Saturday, July 20, 2024

Somerville Ward 5 city councilor Beatriz Gomez Mouakad on May 9, as she pulled papers to run for reelection. (Photo: Beatriz Gomez Mouakad via Facebook)

Ahead of the Wednesday deadline to file nomination papers for November elections in Somerville, Ward 5 councilor Beatriz Gomez Mouakad has dropped out to handle a family health emergency.

“It’s devastating for me to pull out, but in order to have a healthy community we need healthy families,” Gomez Mouakad said Monday.

She had been preparing to run for her second term before the family crisis, Gomez Mouakad said in a Friday email announcing the decision, but “I know what it takes to be a city councilor, and it would be irresponsible of me to think I could do this job without my full attention and commitment for another two years.”

Development and a crisis around the safety of aging public schools have loomed large for Gomez Mouakad, an architect and construction project manager. “It’s hard being the only Spanish-speaking Latina on the council and the only one with construction building background – especially now when schools are in a complete crisis,” she said.


The president of the Massachusetts Young Democrats and a former campaign adviser for Gomez Mouakad, Jack Perenick, filed papers to enter the Ward 5 on Friday after her emailed announcement.

“I was not intending to get into the Ward 5 race or any race until Beatriz decided to withdraw,” Perrenick said. “It was a snap-of-the-moment decision. I’ve been involved in city politics for a while. I’ve worked with councilors, the mayor and on Beatriz’s campaign. I’ve seen the good work she has done, specifically on bikes and wage theft. I didn’t want all of that work to end.”

Barring another candidate filing before the Wednesday deadline, Perenick is running unopposed in Ward 5 and is all but certain to take Gomez Mouakad’s seat.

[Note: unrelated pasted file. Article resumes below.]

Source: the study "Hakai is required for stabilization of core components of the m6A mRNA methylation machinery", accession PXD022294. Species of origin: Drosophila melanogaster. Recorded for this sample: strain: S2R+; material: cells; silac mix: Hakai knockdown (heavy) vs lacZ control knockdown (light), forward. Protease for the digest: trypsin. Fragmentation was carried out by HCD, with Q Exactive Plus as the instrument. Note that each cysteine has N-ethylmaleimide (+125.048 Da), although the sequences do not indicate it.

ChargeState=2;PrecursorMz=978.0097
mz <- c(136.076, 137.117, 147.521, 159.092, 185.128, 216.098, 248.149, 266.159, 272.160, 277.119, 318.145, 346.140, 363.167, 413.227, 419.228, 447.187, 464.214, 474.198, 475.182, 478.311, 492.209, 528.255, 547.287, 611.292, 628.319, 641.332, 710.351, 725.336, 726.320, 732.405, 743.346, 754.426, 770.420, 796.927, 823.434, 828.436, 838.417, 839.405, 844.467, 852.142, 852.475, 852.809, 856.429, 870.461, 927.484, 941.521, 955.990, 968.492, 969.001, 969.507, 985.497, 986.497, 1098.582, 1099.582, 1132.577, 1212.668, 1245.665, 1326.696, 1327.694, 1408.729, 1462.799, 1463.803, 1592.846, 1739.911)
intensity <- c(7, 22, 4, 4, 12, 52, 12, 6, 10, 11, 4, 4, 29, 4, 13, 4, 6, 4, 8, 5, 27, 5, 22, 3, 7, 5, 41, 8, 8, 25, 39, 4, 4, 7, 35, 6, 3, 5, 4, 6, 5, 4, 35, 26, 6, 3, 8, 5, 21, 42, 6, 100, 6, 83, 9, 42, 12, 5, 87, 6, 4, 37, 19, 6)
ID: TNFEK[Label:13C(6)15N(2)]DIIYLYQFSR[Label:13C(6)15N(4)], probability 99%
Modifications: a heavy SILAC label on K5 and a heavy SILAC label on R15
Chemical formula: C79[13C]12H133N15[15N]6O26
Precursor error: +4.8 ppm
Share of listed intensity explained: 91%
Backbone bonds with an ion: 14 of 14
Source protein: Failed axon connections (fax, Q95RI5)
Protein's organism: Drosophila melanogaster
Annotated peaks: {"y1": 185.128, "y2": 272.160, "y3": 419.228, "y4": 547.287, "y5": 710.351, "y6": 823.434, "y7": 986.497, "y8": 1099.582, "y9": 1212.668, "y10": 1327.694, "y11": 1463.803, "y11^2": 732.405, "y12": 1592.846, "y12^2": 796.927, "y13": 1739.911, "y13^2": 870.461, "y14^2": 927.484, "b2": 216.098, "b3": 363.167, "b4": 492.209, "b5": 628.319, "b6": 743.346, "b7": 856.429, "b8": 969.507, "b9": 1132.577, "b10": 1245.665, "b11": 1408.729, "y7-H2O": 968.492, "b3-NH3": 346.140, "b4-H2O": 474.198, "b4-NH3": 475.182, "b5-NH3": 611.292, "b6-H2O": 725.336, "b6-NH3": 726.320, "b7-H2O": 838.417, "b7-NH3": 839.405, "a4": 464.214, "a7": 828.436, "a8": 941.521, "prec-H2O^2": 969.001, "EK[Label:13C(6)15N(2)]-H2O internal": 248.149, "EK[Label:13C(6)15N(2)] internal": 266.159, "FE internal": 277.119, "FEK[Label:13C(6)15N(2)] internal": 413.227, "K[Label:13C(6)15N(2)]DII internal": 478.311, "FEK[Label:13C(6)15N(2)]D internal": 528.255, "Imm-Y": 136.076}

Former city councilor at-large and mayoral candidate Will Mbah has also entered the race, seeking to return as a councilor at-large. With four at-large seats on the council and all those incumbents filing to return, he will have to unseat either Willie Burnley, Jr., Charlotte Kelly, Kristen Strezo or Jake Wilson to get on.

Another returning candidate, this one for mayor:  William “Billy” Tauro.

Tauro, a business owner and publisher of the Somerville/Medford News Weekly, said he is focused on improving street safety, taking care of public buildings and veterans monuments and reducing tax rates to prevent displacement. But he believes public safety is the city’s greatest issue.

A William “Billy” Tauro campaign event. (Photo: William Tauro for Mayor via Facebook)

“Somerville is covered in shootings, assaults, crimes – a lot of it unreported,” Tauro said. Police could be the solution. “I want to put the police back in our schools. I want the chief of police back in the civil service and out of the hands of politicians.” Tauro said training would be paramount in preventing police brutality and racial bias. Asked Monday which of the city’s departments he feels most deserve additional funding, he replied: “Absolutely, the police.”